The status of women in Afghanistan has understandably gained special attention. If that is a casus belli for America, however, then Washington should be bombing Riyadh, Tehran, and several other Muslim nations. There is much injustice, unfairness, and hardship around the world. The U.S. government’s chief responsibility is to its own people, to protecting them — their security, liberty, and prosperity — not acting as a social avenger for whatever cause happens to dominate Washington’s zeitgeist at the time.

Nor is Afghanistan likely to end up where it was before even after the U.S. departs. Two decades of invasive international contact have changed the country. And the Taliban is unlikely to be strong enough to replicate its prior monopoly on power nationally. It might even decide that treating urban and rural rule is in its interest.

Might leaving Afghanistan without a strong, friendly government in control of the entire country result in terrorists overrunning America? Trump once noted that his staff said that “if we don’t go there, they’re going to be fighting over here.” That fear assumes al-Qaeda and other groups would turn Afghanistan into a terrorist haven and target America.

But the Taliban is made up of insurgents, not terrorists, and it has no interest in again suffering the wrath of the U.S. by tolerating attacks from al-Qaeda or anyone else. Even today much of Afghanistan is relatively uncontrolled by either the Kabul government or America, and thus it presumably could act as a “terrorist haven.”

As could many other areas on Earth. Given the world’s size, trying to occupy every ungoverned or badly governed territory would be an impossible strategy. Off-shore counter-terrorism operations, in conjunction with other similarly minded states — in this case India, Pakistan, and even China and Russia share America’s anti-terrorism objectives — is the better practice.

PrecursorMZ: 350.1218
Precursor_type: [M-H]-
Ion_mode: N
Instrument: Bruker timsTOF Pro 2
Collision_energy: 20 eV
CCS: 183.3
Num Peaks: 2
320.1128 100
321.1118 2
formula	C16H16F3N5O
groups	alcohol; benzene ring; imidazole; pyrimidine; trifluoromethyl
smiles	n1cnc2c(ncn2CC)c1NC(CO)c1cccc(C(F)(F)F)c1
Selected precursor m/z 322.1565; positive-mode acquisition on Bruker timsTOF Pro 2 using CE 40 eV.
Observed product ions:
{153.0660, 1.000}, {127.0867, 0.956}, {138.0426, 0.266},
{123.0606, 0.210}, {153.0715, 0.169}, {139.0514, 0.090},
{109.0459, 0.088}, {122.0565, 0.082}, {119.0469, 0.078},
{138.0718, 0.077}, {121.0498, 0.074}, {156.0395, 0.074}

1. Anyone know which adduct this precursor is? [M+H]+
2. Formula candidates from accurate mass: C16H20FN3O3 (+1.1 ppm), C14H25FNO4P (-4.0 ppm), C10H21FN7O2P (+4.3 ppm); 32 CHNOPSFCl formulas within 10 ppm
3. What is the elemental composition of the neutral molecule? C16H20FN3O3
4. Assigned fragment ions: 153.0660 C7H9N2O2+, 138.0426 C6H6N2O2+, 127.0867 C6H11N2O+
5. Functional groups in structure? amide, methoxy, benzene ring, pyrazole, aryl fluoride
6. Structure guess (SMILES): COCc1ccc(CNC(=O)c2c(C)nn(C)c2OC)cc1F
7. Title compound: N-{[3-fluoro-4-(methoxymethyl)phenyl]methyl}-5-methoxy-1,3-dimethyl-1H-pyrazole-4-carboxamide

More important, terrorism is not tied to geography. The 9/11 plot was conceived, planned, prepared, and carried out almost entirely outside of Afghanistan. The man labeled by the 9/11 commission as the “principal architect” of that attack, Khalid Sheikh Mohammed, rejected Osama bin Laden’s entreaties to move to Afghanistan. Bin Laden later escaped to Pakistan, where he remained active until U.S. SEALs dropped in uninvited.

Finally, along with its strategy of killing or incapacitating its enemies, the U.S. should create fewer foes. Ending foreign bombings, occupations, and wars would help. America must stop making enemies faster than it kills them.

Afghanistan is a tragedy by any measure. The civil war has entered its fifth decade. Withdrawal creates “awful danger,” complained Washington Post columnist David Ignatius. Perhaps. But Washington’s participation only spreads the pain and loss to Americans. The U.S. spent much treasure and sacrificed many lives in a heroic effort to transform Afghanistan into a stable modern state. That campaign failed. Now it is the time to focus on Americans’ needs.

Doug Bandow is a Senior Fellow at the Cato Institute. A former Special Assistant to President Ronald Reagan, he is author of Foreign Follies: America’s New Global Empire.

Doug Bandow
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Doug Bandow is a Senior Fellow at the Cato Institute.